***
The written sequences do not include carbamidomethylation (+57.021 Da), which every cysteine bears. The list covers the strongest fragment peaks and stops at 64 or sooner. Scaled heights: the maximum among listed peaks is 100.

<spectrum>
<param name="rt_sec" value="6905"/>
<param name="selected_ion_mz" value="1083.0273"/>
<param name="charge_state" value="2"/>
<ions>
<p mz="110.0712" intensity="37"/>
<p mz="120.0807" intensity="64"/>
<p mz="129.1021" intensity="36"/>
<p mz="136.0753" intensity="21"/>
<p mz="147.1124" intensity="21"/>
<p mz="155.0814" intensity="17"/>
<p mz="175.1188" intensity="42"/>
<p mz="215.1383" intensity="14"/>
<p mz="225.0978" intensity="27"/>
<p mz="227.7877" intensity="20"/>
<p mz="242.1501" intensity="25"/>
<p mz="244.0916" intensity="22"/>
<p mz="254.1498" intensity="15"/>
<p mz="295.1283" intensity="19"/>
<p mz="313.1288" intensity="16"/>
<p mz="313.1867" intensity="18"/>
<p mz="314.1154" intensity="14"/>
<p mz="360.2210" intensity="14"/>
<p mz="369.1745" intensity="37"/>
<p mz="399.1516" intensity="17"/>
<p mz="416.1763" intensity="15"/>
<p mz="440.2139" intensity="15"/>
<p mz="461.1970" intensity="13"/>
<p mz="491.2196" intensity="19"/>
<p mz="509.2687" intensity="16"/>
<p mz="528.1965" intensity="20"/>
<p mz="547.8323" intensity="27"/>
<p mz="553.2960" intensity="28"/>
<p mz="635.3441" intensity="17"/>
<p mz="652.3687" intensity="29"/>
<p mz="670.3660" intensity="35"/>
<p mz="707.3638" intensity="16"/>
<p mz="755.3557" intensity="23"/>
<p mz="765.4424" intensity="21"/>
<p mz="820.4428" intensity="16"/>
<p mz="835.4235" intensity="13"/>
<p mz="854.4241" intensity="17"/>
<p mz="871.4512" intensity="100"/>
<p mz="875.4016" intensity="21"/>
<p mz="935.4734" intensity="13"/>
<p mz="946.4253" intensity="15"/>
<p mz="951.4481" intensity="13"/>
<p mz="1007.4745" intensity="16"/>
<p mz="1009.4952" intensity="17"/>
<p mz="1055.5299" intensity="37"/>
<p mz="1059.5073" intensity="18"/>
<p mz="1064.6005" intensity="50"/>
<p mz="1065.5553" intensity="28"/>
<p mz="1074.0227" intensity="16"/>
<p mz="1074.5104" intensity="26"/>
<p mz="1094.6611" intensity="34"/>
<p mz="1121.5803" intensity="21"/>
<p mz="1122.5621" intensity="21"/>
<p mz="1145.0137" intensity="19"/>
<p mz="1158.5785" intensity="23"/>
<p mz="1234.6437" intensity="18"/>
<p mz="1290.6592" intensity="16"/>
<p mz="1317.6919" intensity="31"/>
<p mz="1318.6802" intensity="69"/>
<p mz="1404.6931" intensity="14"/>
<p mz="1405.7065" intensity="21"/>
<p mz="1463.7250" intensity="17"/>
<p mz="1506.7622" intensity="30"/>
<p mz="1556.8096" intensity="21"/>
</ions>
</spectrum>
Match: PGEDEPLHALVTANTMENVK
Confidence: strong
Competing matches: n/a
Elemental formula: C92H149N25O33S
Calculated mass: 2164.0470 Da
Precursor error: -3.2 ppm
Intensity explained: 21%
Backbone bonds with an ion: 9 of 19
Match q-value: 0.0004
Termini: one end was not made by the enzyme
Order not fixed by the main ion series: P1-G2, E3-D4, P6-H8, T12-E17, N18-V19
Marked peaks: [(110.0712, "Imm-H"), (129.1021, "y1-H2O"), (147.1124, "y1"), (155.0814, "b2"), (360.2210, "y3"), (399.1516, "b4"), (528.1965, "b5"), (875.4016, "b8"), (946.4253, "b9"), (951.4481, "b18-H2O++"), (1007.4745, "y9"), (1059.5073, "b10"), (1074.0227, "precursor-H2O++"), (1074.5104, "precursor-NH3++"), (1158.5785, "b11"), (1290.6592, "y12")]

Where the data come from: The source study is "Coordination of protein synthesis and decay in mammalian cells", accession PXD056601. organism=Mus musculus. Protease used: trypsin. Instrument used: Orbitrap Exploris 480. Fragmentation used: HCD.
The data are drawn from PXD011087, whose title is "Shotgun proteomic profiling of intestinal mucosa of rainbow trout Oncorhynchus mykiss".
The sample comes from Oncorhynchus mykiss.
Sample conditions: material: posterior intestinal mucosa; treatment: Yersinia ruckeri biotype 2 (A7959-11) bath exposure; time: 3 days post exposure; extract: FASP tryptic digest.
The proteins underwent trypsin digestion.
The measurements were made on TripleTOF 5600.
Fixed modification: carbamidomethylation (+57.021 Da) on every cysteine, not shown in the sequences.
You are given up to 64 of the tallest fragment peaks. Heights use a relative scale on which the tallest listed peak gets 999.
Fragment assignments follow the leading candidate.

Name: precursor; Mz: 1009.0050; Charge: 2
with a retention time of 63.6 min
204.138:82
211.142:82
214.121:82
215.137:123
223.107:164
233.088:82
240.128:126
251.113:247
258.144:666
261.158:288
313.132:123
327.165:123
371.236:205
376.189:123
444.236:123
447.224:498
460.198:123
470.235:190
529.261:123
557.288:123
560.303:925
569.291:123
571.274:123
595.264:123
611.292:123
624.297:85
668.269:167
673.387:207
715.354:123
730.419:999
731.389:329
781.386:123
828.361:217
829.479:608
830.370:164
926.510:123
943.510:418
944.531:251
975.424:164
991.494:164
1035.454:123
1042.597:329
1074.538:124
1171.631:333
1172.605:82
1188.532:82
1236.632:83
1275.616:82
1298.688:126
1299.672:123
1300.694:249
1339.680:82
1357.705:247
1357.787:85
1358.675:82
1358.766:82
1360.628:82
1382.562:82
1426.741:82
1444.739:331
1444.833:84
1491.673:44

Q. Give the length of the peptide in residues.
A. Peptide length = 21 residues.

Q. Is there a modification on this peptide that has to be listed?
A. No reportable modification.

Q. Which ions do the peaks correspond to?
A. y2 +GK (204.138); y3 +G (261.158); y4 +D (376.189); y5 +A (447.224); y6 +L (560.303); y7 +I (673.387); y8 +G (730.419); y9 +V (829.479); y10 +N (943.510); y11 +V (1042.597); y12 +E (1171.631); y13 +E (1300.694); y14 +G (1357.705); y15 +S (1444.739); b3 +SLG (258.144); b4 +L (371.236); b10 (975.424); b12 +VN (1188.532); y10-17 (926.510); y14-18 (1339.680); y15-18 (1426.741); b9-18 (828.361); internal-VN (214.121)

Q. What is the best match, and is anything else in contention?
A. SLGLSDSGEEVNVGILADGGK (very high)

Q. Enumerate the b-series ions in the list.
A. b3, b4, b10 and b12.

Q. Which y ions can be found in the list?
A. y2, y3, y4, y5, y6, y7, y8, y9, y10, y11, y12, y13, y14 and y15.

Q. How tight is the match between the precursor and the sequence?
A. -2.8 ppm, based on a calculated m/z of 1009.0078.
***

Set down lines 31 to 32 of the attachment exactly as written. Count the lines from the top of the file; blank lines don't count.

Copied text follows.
<p mz="509.2687" intensity="16"/>
<p mz="528.1965" intensity="20"/>